The Red Deer Cave people are a prehistoric archaic human population. Fossils dated to the Bølling-Allerød warming, between about 14,500 to c. 11,500 years ago, were found in Red Deer Cave (Maludong, ) and Longlin Cave, Yunnan Province, in Southwest China. The fossils exhibit a mix of archaic and modern features and are tentatively thought to represent a late survival of an archaic human species, or of a hybrid population of Denisovan hominin and modern human descent, or alternatively just "robust early modern humans, probably with affinities to modern Melanesians". Evidence shows large deer were cooked in the Red Deer Cave, giving the people their name.

Discovery and dating

In 1979, the partial skull of a cave dweller was found in Longlin Cave in the Guangxi region of China. Additional human remains were excavated from Maludong in 1989. In 2012, the Red Deer Cave fossils were indirectly radiocarbon dated between 14,300 and 12,600 years before present, using charcoal found in the fossil deposits. The single Longlin fossil was dated to 11,500 years before present (mean calibrated age 11,510±255 95% CI). A partial thighbone was discovered in Maludong in 1989, along with a partial jaw, cranial bones, and teeth. The dating of the bones has led to confusion and division among researchers. The anatomy of the bones, without successful DNA testing, shows them to be archaic humans, like early ''Homo erectus'' or ''Homo habilis'' which lived around 1.5 million years ago in Africa. Researcher Darren Curnoe believes that the cave people were a new evolutionary line. This is because of the skulls are different from both modern humans and human skulls found in Africa dating back 150,000 years. From the thighbone analysis, it is believed that they roamed the same landscape as modern humans for 60,000 years.


In spite of their relatively recent age, the fossils exhibit archaic human features. The Red Deer Cave dwellers had distinctive features that differ from modern humans, including: flat face, broad nose, jutting jaw with no chin, large molars, prominent brows, thick skull bones, and moderate-size brain. As with some other pre-modern humans, their body size was small, with an estimated mass of . From the shape of the thighbone, it is believed that the Red Deer Cave People may have been knock-kneed. Curnoe's previous works showed the bones and teeth were remarkably similar to that of archaic humans. This is despite their having lived until recently, between 14,000 and 11,000 years ago. The reconstruction of the Maludong femur confirmed it was very small with the outer shell, or walls, are very thin. The areas of the wall that were of high strain, and the femur neck, are relatively long; the place of muscle attachment for the primary flexor muscle of the hip (the lesser trochanter) was robust and faced strongly backward.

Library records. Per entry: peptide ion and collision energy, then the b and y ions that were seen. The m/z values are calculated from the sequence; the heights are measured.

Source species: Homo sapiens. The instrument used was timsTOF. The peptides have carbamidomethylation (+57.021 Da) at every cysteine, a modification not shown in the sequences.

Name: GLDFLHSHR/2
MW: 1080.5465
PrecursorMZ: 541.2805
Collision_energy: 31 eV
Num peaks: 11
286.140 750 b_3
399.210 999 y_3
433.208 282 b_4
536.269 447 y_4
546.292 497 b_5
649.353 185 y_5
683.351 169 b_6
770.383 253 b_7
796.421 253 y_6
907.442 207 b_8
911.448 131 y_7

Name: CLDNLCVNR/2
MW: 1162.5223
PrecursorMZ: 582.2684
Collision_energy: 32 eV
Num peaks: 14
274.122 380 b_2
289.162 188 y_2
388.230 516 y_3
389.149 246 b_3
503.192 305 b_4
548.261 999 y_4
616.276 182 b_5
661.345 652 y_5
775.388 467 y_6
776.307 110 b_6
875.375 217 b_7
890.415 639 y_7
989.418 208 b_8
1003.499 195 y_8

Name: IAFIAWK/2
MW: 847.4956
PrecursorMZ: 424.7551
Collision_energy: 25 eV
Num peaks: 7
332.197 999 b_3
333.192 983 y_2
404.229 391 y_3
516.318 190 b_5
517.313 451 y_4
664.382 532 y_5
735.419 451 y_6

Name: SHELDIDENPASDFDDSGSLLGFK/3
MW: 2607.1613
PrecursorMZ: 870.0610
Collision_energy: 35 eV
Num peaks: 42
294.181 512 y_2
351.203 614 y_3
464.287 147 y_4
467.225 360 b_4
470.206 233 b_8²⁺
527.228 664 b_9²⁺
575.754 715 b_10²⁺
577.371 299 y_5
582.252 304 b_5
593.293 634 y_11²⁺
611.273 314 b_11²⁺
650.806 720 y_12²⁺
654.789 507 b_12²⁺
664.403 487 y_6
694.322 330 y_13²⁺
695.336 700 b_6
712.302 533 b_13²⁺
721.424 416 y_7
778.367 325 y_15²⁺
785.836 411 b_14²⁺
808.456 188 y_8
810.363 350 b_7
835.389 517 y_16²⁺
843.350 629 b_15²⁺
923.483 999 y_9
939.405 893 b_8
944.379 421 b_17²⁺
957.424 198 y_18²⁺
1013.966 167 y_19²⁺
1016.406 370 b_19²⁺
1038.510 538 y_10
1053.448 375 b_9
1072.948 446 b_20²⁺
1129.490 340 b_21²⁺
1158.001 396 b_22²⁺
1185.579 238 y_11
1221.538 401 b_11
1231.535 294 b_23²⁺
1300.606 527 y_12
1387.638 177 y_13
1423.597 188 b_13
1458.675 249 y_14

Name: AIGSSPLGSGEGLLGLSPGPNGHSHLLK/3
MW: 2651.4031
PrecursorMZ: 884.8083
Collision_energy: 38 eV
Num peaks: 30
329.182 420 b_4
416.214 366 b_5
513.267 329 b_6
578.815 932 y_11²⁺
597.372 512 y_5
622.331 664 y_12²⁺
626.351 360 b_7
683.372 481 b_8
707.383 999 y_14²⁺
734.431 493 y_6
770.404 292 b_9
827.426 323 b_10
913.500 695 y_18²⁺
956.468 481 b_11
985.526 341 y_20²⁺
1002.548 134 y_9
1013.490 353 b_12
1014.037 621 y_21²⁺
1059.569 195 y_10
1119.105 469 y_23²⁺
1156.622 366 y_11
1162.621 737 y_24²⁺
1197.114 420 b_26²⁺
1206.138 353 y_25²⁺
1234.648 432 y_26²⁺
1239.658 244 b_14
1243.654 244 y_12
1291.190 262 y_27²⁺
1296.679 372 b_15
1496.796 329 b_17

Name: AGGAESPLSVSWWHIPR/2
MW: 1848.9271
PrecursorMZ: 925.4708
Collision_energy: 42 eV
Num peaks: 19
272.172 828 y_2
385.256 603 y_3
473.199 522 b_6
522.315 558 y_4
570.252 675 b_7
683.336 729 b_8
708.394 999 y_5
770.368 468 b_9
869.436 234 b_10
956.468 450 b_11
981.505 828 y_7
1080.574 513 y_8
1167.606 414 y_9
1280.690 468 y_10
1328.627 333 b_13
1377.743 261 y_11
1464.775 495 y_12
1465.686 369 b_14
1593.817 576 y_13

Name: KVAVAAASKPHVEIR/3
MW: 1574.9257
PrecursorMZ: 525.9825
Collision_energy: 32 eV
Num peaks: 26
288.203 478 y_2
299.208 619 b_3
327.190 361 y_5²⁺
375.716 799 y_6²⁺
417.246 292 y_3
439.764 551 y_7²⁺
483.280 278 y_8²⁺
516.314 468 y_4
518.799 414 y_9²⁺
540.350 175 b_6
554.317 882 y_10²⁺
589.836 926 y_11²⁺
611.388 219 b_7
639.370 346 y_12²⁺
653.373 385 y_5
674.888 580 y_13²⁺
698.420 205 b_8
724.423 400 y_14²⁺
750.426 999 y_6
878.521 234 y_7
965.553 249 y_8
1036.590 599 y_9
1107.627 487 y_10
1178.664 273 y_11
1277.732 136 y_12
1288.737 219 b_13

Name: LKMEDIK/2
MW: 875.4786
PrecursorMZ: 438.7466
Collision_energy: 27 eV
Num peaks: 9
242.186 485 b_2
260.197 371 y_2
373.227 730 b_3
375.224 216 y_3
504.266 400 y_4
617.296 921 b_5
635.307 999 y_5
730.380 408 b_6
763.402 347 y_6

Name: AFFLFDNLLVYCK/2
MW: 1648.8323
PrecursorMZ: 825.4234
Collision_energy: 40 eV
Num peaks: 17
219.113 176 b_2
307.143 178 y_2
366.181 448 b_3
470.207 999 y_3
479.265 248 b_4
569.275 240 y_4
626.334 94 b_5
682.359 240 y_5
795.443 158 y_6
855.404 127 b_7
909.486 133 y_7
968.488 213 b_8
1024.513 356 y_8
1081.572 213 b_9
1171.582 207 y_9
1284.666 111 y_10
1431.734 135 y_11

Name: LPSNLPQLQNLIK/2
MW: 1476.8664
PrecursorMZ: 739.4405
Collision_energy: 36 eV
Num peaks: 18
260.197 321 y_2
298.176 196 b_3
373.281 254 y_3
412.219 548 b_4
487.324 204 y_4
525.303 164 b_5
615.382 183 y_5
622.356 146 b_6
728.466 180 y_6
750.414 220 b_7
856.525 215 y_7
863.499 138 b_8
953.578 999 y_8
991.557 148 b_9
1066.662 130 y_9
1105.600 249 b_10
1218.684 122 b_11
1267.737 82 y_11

Experts are reluctant to classify the Red Deer Cave people as a new species. They might represent a previously unknown archaic human lineage, or the result of mating between Denisovans and modern humans, or alternatively a thoroughly anatomically modern human population with unusual physiology. However, research shows the Red Deer Cave people appear similar to more archaic lineages such as ''Homo erectus'' or ''Homo habilis''. Specifically, the specimen appears most similar in most of the characteristics to KNM-ER 1481, a ''Homo'' ''Erectus'' from 1.89 Mya found in Africa. Others have noted similarities to ''Australopithecus'' (taken to mean beyond ''Homo'', ed.)''.'' Attempts to isolate ancient DNA from the fossils have not been successful. One theory suggests that the Red Deer Cave people were early humans that settled into the region more than 100,000 years ago and became isolated. The high mountains and deep valleys are ideal in isolating species geographically, so it is possible for a species to migrate to the area and become genetically isolated over time. The environment and climate of Southwest China are unique owing to the tectonic uplift of the Qinghai-Tibetan Plateau. The Yunnan province still today has some of the greatest biodiversity in all of China. Since as yet no DNA has been successfully extracted from the bones, the research that has been done is leading to the conclusion that the Red Deer Cave People are the result of a hybridization with modern humans. Another theory that has been stated by Maciej Henneberg, a professor at the University of Adelaide and an expert in human anatomy, is that the bone is not that of a primate at all. It may be a deer's femur that has degraded to the point it was misidentified.

See also

* Interbreeding between archaic and modern humans * Timeline of human evolution * Timeline of the evolutionary history of life


External links

Defining ‘human’ – new fossils provide more questions than answers
(article by Darren Curnoe in ''The Conversation'', March 15, 2012)
Enigma Man: A Stone Age Mystery
(Aired by ABC TV on Tuesday 24 June 2014, 8:30pm)
Human Timeline (Interactive)
Smithsonian, National Museum of Natural History (August 2016). {{Human Evolution Category:Upper Paleolithic Homo sapiens fossils Category:Homo fossils Category:Hominid hybrids Category:Paleoanthropology Category:Prehistoric China Category:History of Guangxi Category:History of Yunnan Category:Paleolithic sites in China Category:1979 archaeological discoveries Category:Undescribed vertebrate species Category:Honghe Hani and Yi Autonomous Prefecture